College Football Week 10: Return of the Spoilermakers

Purdue Football college football week 10
Purdue wide receiver Jackson Anthrop (33) runs against Michigan StateMichael Conroy/AP / Shutterstock

Now that the calendar has flipped to November, the college football season is in its home stretch—unofficially, at least. In college football Week 10, some teams helped themselves while others fell into pits of despair. That describes every week in this sport, but it’s especially true this late in the year. Here’s a sampling of who improved their standing over the last few days and who didn’t.

 

 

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College Football Week 10 Recap

Winner: Purdue

The Boilermakers beat No. 3 Michigan State in West Lafayette, 40–29. It’s their second win over a previously unbeaten, top-three-ranked Big Ten opponent this year (they beat then-No. 2 Iowa on the road in Week 7 by a score of 24–17). The Boilers flashed some offensive creativity, and quarterback Aidan O’Connell had 536 passing yards and three touchdowns in what was certainly the game of his life. Jeff Brohm’s team was one of college football’s delightful surprises in his first two years (2017 and ‘18), but then went 6–12 in 2019 and ‘20. Purdue is now 6–3 and will return to a bowl this year, and it’s had two of the most impressive wins of the entire season. According to ESPN, this game was Purdue’s 17th win over a top-five opponent while unranked—the most of any program in college football.

Loser: Wake Forest

The previously unbeaten Demon Deacons took their first loss of the season at North Carolina, 58–55. The loss itself wasn’t the end of the world—Wake was probably not going to finish 12–0—but the manner of defeat will sting for Dave Clawson and company. Wake led by 14 after three quarters and had numerous chances to close out the Tar Heels, who are finishing a massively disappointing season. But the Deacs’ offense went to sleep, and a gassed defense let UNC reel off 24 unanswered points to seal the game before Wake scored a garbage-time touchdown. Clawson’s team retains the driver’s seat in the ACC Atlantic race, but any long-shot College Football Playoff hopes are now effectively extinguished and the Deacs’ margin for error to make a New Year’s Six bowl game has shrunk. More pressingly, blowing a two-touchdown lead to a rival is a serious black eye.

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Winner: Army

The Black Knights beat Air Force in overtime, 21–14, claiming a nice rivalry win (in a weirdly situated Texas baseball stadium, no less). They also secured the Commander-in-Chief’s Trophy, the grail that goes to the FBS service academy that has the best record in games played between Army, Navy, and Air Force. (Air Force already beat Navy, meaning nobody can do better than 1–1 in games played among the trio, and Army entered the year with the upper hand because in the event of a tie, the trophy stays with the school that previously won it.) Air Force struggled with field position all day but mounted an 11-point fourth quarter comeback to force overtime. Once there, Army recovered its own fumble for a touchdown and stood up Air Force on a fourth down in the end zone to close out the win.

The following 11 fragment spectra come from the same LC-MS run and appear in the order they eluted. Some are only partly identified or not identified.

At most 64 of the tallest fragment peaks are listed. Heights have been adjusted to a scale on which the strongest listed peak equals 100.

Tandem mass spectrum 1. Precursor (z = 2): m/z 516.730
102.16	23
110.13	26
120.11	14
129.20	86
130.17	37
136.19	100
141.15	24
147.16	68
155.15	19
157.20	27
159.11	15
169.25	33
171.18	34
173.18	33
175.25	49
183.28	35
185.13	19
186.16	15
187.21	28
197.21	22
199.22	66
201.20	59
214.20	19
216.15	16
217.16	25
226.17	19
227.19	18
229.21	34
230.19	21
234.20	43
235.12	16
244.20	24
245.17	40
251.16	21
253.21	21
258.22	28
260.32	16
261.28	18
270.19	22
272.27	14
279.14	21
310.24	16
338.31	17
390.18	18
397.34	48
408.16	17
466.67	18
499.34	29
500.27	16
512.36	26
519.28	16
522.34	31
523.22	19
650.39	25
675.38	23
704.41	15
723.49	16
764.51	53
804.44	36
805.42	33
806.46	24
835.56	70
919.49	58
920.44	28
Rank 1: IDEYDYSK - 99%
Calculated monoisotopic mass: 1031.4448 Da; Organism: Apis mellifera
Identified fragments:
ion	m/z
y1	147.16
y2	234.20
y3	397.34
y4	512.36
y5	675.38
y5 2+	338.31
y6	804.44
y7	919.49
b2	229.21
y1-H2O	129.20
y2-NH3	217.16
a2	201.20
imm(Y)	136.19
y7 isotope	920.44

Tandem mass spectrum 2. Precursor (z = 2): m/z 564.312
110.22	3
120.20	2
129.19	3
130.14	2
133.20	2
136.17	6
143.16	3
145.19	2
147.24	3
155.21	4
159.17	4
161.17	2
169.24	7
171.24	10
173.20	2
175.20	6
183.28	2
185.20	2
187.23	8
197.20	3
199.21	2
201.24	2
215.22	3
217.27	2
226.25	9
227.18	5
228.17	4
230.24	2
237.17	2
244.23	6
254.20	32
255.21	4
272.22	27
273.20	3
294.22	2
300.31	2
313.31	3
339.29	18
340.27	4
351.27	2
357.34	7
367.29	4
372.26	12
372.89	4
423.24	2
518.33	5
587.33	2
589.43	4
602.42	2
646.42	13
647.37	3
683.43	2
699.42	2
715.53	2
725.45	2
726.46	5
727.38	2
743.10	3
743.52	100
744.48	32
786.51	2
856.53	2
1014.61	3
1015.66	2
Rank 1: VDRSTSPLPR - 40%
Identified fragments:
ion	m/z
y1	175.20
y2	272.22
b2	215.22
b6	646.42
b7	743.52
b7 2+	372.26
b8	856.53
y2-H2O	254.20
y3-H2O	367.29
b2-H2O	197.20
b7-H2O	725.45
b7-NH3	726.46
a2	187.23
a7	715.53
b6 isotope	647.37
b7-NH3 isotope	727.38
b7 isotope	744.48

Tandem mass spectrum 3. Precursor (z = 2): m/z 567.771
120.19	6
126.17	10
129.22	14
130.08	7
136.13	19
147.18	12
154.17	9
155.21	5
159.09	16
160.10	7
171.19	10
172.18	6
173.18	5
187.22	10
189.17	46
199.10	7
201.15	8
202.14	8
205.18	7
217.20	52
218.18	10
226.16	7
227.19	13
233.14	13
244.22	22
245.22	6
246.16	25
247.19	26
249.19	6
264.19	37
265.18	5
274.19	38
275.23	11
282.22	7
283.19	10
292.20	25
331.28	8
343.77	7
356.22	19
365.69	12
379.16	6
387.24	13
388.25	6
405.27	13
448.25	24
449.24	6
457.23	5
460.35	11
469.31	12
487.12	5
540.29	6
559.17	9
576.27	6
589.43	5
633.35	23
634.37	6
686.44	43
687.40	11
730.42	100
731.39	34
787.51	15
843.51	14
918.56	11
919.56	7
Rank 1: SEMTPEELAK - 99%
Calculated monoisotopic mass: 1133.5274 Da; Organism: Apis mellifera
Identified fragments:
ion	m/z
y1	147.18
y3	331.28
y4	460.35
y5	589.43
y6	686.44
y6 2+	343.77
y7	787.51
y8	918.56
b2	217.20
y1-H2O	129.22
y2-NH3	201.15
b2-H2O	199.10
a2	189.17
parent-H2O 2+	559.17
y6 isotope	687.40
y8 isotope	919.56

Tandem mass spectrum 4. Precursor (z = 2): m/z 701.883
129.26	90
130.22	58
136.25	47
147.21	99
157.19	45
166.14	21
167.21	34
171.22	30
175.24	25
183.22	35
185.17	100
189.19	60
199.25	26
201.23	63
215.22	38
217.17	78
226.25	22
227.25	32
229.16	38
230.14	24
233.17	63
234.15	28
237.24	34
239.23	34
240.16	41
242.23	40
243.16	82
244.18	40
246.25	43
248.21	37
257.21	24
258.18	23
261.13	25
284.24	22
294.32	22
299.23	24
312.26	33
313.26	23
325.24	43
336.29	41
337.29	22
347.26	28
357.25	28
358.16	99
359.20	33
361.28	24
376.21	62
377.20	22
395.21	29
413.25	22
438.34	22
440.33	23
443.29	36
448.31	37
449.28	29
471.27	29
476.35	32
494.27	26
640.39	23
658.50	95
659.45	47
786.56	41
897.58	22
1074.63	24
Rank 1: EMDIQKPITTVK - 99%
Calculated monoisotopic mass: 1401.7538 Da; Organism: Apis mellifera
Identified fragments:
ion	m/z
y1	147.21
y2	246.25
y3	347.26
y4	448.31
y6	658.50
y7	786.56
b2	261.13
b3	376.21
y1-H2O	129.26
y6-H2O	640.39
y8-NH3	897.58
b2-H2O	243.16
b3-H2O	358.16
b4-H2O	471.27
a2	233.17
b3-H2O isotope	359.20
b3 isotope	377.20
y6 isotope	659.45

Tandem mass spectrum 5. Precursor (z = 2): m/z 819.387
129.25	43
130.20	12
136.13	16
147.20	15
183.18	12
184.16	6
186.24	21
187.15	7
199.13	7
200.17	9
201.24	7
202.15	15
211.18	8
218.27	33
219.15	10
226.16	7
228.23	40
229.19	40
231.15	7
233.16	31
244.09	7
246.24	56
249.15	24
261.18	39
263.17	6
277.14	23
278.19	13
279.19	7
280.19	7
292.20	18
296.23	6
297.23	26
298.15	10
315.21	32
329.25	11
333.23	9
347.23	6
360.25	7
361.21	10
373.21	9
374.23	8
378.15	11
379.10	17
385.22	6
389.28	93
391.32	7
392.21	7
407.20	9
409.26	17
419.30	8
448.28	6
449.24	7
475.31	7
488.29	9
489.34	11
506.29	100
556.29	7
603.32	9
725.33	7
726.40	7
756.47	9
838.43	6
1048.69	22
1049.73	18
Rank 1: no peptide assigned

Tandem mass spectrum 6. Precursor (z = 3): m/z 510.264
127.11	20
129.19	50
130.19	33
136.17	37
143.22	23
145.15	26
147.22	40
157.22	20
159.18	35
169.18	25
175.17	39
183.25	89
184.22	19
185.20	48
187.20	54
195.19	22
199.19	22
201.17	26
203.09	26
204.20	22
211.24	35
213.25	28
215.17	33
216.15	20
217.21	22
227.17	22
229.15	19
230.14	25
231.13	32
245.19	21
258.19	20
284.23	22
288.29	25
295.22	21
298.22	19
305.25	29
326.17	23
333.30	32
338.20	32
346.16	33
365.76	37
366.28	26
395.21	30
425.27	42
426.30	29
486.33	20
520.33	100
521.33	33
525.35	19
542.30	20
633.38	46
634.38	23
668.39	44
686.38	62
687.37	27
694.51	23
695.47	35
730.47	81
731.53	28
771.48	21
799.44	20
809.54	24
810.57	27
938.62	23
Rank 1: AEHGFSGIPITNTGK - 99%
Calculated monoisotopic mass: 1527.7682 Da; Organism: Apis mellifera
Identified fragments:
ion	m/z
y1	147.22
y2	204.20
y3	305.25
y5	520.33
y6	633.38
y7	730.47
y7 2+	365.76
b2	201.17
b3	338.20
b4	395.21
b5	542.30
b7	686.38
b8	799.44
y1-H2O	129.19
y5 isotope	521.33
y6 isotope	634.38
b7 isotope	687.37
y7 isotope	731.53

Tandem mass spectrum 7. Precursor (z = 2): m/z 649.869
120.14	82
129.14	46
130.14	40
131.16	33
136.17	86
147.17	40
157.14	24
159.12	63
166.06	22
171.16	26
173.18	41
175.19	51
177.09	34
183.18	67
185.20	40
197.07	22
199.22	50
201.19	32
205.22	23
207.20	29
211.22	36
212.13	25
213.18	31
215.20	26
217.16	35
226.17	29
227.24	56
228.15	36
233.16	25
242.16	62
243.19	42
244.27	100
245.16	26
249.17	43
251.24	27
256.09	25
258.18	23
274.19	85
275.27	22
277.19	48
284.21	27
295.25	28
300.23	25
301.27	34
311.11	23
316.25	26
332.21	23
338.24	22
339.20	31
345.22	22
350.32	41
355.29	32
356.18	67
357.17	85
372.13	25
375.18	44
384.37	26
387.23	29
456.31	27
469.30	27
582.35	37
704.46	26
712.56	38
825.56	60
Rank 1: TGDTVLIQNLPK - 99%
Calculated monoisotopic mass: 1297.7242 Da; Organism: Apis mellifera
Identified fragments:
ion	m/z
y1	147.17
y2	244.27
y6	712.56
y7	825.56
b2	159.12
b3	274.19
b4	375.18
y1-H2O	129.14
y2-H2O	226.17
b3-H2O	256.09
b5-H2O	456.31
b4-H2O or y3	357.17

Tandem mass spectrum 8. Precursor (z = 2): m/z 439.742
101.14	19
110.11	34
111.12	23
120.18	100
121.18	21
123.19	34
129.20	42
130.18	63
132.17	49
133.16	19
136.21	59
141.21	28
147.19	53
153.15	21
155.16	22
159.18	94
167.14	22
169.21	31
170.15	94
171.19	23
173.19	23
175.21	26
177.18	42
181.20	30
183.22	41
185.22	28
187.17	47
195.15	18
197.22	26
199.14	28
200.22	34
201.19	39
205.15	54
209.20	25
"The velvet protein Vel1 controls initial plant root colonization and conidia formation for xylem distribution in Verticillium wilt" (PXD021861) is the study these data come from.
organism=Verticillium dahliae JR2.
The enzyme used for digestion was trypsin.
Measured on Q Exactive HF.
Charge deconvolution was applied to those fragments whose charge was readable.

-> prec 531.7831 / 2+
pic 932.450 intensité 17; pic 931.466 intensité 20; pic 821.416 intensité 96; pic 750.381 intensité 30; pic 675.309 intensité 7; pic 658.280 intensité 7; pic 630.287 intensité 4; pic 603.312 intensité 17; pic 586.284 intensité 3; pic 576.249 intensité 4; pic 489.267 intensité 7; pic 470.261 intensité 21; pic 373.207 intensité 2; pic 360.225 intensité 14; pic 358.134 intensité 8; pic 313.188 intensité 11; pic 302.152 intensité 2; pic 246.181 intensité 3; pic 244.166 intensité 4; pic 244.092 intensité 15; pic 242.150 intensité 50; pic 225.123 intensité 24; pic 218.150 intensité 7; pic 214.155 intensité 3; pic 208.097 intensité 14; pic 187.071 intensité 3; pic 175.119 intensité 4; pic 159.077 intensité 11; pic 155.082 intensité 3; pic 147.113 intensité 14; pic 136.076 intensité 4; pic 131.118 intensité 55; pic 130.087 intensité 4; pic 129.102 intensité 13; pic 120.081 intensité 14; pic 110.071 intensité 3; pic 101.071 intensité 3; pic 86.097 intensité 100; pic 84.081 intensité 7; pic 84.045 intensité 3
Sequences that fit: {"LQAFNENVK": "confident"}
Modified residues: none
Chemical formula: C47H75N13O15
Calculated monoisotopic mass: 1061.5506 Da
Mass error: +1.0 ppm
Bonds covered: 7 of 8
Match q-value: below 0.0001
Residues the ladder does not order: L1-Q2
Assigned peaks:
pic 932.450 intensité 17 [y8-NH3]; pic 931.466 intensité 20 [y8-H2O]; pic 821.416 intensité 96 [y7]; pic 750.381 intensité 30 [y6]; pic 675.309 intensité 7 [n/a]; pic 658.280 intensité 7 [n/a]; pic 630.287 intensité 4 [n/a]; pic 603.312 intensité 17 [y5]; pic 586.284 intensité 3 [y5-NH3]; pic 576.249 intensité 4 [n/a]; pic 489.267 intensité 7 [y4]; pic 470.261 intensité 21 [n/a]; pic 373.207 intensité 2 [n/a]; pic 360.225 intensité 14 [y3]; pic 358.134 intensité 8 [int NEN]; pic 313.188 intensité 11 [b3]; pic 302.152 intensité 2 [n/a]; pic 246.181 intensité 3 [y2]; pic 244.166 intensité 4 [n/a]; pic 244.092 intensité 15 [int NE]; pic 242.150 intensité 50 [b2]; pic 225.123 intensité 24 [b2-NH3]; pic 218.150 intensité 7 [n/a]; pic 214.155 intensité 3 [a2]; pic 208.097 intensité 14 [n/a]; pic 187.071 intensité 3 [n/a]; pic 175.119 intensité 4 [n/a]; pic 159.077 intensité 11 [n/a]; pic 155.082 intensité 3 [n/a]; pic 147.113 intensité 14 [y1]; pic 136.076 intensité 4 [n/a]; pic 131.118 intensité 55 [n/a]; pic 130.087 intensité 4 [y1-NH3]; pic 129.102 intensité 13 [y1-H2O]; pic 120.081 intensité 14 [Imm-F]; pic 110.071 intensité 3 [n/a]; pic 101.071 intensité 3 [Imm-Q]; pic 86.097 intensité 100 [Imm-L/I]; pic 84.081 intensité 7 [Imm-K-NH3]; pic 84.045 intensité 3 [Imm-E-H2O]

Loser: Auburn

The Tigers scored all of three points (and gave up 20) in a boring loss to Texas A&M, which at one point had to bring in a third-string, walk-on quarterback after an injury to backup Zach Calzada, who has been starting since September. Auburn had a chance to establish itself as the second-best team in the SEC West behind Alabama and very much did not. Instead, that title has been deferred (for now) to Jimbo Fisher’s Aggies. The A&M defense was dominant as usual and only gave up a field goal while earning a defensive touchdown. Auburn coach Bryan Harsin, who may or may not be vaccinated against COVID ahead of a looming university deadline, clearly has a lot to worry about.

Winner: Phil Jurkovec

The Boston College quarterback was supposed to be one of the better passers in the country this season, but he broke a bone in his throwing hand in the Eagles’ second game and didn’t return until Friday night against Virginia Tech. It was lovely to see him back on the field, and he had an imperfect but fun night at the office, including recovering a fumble after throwing his lone interception (above). He carried nine times for 65 yards and a touchdown, and he rode a dominant defensive effort to a 17–3 win. He’s a winner this week for the simple fact of having a great comeback.

Loser: Nebraska fans

It’s been a brutal few years for Huskers fans, who haven’t seen a bowl game since 2016 and have had to put up with an endless cascade of disappointment during Scott Frost’s four seasons as head coach. The 2021 campaign has probably been the most painful because there have been consistent signs that Nebraska isn’t that far from being good. Earlier in the year, the Huskers nearly beat Playoff contender Oklahoma before losing by seven, and the next week, they nearly beat Playoff contender Michigan State before losing by three. Two weeks later, they lost to then-unbeaten Michigan by three. On Saturday, they had the ball in the fourth quarter with a chance to take the lead on No. 5 Ohio State, but Frost called for a cowardly short field goal that missed wide left, and they went on to lose 26–17. Frost still hasn’t notched a signature win, or a bowl berth, as the Huskers’ head coach. His 3–7 team has taken each of its losses by nine points or less. The fanbase deserves more joy—and so do Frost’s players.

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